We have discussed about the size problem of a metal raised garden bed in the last blog post (What Is The Right Size of Your Metal Raised Garden Beds?) Among the three factors height seems to be the most complicated one, which is worth dwelling on in details here.
Generally speaking, the height of a metal raised garden bed should be considered based on multiple factors such as plant needs, the physical condition and ease of use of the gardener, planting purposes, and budget. When selecting the height of the bed, it is necessary to comprehensively weigh the relationship between various factors in order to find the most suitable height. At the same time, it should be noted that the height is also associated with drainage and pest control.
The needs of planting is the first consideration that determines the height of a metal garden bed. If you are growing vegetables, the height of the bed should be between 12 to 20 inches. This height allows sufficient space for the root system of vegetables to develop, and also makes it easier for you to manage the vegetables on the bed. And 18 to 24 inches for beans, beets, cantaloupe, carrots, cucumber, eggplant, kale, peas, peppers, squash, turnips, and potatoes, while 24 to 36 inches (61-91 cm) for deep rooted vegetables such as artichoke, asparagus, okra, parsnips, pumpkin, rhubarb, sweet potatoes, tomatoes, and watermelon. If you are planting flowers, the height of the bed can be preferably between 20 to 32 inches. This can make the roots of flowers healthier and also allow you to better appreciate the beauty of flowers.
Physical Condition & Convenience of Use
If you are relatively healthy, a bed with a height of around 20 inches will be more suitable for you. This height can not only meet the growth needs of vegetables and flowers, but also make it easier for you to manage the plants on the bed. If your physical condition is not good, or if your metal garden bed is relatively large, a bed with a height of around 32 inches may be more suitable for you. This height allows you to easily manage the plants on the bed without bending down, reducing the burden on your body.
You can grow just about anything you want in a two-foot-tall raised garden bed. Few plants really need two feet of depth for their roots, so the extra height is mostly just for the ease and convenience of the gardener. The closer a bed is to two feet, the easier it is to tend and harvest from your plants. You bend over from the waist and are at the plant’s level. Garden work should be an enjoyable part of your daily routine, not a chore that hurts your knees and back.
Planting Purpose & Budget
If your planting purpose is mainly for your own daily needs, a bed with a height between 12 and 20 inches is sufficient. If you want to create a beautiful garden with sufficient budget, a bed with a height between 20 and 32 inches will be more suitable for you. Of course, if you have sufficient budget, you can also choose to customize metal raised garden beds to satisfy your planting and aesthetic needs.
Metal raised garden beds drain readily and warm up earlier in spring. This means you can set out transplants sooner and extend your growing season. They provide good drainage for the soil within the bed. The most popular height for raised beds is 11 inches. This height provides sufficient drainage for most crops. For best results, there should be another 12 inches or more of good soil below the bed. This gives your plants at least 18 – 20 inches of soil. (The soil in raised beds is usually a few inches below the rim of the bed. This is because soil compresses after several waterings. Having the soil level down a few inches is useful because you will likely want to add a few inches of mulch.)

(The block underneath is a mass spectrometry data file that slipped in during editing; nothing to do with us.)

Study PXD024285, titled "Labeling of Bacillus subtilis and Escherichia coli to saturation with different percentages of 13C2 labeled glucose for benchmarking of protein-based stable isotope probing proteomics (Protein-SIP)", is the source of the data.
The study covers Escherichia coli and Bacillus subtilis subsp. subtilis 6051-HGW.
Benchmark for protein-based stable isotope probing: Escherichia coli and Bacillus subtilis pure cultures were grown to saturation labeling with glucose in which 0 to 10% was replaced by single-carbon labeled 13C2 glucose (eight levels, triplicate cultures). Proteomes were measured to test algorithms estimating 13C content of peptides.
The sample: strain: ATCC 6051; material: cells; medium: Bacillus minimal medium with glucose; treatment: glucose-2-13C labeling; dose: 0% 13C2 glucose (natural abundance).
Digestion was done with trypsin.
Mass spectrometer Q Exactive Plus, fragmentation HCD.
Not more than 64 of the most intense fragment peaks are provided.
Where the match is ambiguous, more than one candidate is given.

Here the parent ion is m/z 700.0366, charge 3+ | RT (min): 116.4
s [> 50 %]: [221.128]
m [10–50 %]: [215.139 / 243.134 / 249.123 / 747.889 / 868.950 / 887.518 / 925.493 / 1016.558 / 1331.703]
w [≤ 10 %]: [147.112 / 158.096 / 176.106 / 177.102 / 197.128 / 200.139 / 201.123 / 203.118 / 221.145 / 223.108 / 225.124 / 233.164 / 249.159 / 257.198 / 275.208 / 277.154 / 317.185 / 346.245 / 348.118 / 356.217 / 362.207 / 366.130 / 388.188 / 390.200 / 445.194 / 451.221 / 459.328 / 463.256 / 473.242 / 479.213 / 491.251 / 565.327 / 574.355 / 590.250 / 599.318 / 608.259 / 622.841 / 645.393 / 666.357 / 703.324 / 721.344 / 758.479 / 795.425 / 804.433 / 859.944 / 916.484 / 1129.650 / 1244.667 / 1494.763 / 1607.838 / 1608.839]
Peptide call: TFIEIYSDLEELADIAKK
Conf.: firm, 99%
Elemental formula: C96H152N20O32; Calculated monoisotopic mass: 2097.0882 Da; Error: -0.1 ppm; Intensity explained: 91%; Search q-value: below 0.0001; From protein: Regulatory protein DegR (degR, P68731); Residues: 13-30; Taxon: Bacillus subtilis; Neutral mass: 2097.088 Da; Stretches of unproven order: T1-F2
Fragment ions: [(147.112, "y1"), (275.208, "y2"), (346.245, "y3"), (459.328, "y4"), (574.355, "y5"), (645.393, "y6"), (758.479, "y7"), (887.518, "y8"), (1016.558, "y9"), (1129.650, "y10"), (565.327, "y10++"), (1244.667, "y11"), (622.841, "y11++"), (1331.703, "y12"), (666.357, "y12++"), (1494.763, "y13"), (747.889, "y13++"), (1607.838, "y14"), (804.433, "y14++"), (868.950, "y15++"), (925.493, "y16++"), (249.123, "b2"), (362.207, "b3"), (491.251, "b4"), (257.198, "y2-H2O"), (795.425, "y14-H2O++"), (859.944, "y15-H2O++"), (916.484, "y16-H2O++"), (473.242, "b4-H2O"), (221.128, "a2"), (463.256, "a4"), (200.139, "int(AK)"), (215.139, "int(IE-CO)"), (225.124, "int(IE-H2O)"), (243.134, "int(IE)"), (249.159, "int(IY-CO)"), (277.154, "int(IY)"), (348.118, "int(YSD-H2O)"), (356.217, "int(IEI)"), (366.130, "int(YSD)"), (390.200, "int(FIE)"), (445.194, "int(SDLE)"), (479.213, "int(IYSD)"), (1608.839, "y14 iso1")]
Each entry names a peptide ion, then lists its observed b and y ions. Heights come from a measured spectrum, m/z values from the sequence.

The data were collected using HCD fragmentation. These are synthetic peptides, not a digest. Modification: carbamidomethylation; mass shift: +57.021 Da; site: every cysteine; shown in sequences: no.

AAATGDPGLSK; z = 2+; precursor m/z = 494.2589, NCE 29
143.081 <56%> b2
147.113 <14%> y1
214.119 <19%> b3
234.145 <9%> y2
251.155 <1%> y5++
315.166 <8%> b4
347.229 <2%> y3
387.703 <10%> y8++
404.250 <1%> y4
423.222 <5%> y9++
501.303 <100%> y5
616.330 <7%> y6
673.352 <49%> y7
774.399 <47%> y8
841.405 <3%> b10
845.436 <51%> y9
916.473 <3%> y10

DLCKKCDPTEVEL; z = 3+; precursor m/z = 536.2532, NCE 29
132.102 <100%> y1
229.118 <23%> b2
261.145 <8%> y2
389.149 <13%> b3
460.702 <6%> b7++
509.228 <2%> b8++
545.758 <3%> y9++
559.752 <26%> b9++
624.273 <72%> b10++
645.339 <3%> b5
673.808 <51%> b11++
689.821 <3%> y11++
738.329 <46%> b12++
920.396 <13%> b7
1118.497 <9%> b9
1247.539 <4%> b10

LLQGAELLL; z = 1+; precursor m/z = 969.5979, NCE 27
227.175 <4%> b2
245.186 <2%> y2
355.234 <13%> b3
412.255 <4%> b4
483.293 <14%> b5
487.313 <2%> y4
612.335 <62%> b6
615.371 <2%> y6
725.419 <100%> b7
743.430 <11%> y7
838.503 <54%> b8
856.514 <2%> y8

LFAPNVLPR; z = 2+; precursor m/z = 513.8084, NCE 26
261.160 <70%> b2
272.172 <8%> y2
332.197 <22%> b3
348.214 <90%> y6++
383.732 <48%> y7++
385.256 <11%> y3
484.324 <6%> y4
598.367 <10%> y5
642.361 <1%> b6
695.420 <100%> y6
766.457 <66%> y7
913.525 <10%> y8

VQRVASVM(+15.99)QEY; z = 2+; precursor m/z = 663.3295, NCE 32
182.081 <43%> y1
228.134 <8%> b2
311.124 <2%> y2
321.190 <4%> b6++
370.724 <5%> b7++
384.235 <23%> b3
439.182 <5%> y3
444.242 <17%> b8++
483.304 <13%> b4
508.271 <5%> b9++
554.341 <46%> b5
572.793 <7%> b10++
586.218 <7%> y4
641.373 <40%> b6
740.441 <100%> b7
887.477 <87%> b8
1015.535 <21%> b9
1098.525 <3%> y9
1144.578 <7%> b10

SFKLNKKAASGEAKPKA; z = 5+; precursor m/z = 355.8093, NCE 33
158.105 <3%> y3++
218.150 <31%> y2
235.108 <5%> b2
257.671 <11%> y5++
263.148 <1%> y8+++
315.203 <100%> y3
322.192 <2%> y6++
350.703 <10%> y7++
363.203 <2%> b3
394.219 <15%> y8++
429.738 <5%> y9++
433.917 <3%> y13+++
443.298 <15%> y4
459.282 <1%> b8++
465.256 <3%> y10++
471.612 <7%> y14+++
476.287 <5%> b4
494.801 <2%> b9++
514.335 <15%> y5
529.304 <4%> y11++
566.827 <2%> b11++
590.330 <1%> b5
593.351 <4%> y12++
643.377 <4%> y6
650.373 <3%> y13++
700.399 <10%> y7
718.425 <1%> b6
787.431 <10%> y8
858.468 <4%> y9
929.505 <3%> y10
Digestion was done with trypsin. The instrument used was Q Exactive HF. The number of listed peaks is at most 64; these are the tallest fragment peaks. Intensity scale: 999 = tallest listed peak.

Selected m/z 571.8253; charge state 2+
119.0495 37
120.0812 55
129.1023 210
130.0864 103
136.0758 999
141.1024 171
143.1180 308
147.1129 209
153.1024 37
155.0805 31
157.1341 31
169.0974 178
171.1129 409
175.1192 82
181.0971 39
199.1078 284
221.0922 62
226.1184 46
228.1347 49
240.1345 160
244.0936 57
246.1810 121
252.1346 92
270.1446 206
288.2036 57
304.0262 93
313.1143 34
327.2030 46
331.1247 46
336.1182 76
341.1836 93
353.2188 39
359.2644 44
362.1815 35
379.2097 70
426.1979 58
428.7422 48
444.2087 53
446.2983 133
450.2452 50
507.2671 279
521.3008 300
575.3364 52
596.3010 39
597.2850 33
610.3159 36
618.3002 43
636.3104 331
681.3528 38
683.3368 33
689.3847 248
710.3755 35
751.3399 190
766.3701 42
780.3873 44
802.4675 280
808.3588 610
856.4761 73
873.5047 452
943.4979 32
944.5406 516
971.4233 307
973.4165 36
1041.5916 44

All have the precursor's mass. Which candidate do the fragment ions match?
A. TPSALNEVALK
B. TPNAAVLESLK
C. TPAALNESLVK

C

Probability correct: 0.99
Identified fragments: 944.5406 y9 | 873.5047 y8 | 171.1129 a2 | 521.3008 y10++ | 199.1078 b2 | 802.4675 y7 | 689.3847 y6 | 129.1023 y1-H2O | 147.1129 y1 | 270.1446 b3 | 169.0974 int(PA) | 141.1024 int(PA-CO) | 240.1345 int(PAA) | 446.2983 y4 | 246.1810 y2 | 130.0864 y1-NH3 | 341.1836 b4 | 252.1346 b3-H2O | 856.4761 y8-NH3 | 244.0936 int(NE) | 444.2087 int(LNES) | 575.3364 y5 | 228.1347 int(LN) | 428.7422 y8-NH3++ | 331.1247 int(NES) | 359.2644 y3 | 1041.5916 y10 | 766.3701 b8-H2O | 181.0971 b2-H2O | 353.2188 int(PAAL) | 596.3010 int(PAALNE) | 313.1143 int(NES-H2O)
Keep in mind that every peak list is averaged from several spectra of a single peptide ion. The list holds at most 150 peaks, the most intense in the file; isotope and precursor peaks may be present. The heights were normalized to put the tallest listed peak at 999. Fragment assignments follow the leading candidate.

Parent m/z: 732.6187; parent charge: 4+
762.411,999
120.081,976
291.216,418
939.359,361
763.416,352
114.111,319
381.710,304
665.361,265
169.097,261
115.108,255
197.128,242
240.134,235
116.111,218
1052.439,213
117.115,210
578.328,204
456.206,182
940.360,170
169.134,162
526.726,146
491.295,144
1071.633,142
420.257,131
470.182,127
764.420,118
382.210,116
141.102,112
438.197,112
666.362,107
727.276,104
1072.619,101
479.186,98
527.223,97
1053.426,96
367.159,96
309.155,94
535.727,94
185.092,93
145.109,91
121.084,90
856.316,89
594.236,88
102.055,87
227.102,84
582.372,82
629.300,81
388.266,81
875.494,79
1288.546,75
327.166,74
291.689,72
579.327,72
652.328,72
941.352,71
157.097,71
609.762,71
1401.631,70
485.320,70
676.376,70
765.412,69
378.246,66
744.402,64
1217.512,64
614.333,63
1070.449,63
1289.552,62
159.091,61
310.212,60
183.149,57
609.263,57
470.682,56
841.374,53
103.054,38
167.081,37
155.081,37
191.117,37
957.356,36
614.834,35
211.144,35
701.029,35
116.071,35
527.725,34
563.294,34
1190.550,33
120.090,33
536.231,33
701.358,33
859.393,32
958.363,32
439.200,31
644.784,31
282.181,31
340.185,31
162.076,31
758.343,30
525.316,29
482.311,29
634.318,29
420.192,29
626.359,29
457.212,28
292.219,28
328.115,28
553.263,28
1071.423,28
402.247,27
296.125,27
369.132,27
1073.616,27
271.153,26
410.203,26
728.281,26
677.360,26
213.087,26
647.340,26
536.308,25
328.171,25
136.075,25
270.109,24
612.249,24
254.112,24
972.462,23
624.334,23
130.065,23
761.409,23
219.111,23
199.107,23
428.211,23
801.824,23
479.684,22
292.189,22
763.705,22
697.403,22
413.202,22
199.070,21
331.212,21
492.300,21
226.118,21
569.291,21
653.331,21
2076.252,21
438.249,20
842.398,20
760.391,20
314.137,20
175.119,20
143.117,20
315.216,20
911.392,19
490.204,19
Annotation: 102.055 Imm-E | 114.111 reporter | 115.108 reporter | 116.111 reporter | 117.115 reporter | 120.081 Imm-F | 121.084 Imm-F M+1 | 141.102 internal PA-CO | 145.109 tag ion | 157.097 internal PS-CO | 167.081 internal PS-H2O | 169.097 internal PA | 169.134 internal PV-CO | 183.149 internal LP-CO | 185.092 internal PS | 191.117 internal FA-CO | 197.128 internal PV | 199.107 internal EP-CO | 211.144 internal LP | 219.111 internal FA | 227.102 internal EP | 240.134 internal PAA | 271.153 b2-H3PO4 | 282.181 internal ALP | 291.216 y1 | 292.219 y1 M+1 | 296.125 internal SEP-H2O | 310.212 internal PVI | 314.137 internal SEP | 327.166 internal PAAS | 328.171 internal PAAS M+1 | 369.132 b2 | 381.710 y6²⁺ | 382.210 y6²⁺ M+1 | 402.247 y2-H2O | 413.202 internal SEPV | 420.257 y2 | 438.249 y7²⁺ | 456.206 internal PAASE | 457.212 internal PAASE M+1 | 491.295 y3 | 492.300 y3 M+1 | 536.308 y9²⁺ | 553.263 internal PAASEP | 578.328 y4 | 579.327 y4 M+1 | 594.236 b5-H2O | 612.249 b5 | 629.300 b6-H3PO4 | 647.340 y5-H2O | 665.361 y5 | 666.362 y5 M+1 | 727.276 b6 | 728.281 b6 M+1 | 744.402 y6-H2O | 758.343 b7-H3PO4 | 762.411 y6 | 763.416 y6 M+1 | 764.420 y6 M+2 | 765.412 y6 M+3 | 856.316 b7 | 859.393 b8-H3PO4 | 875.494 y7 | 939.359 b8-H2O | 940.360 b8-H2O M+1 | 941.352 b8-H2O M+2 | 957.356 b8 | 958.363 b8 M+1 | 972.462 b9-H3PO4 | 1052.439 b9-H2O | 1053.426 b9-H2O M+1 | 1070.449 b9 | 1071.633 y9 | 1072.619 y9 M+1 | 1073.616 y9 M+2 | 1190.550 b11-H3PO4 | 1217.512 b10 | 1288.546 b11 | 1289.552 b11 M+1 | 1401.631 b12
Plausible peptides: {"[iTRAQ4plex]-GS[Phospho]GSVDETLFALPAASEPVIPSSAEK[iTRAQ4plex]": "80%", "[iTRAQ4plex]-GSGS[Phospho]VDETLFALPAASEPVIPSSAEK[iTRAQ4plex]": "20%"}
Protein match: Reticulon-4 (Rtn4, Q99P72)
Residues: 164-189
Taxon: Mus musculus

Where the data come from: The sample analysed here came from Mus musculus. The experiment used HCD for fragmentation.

Another thing to consider is whether the height of your raised garden beds can help prevent pests. Carrot flies rarely fly above 20 inches, so higher beds can help to protect your carrot crop. A height of more than 2 feet is said to help deter rabbits, and can also help prevent damage from dogs while 1-foot tall raised beds are tall enough to help guide ducks through your garden rather than over your garden. From natural experience raised garden beds above 1 foot in height are enough of a barrier to put off ducks jumping up and onto beds most of the time. Instead, they are happier going in between the paths and around the garden boundaries looking for slugs rather than attempting to hop on and off raised garden beds.
The higher the bed is, the more imported soil will be required. This will add to the cost and labor involved in the garden project. A few other tips to keep in mind:
- Most garden crops need at least 10 inches of soil to thrive. If the raised garden bed height is lower than this, till the existing soil below the raised bed.
- If the raised bed is on top of a hard surface, the minimum recommended height of 10 inches may not be deep enough for some crops, like potatoes.
- Young children need beds closer to the ground.
- For wheelchair access, beds should be 24 inches tall.
- A bed that is 36 inches off the ground helps avoid excessive bending over.
- Consider having a mix of bed heights to accommodate different gardeners.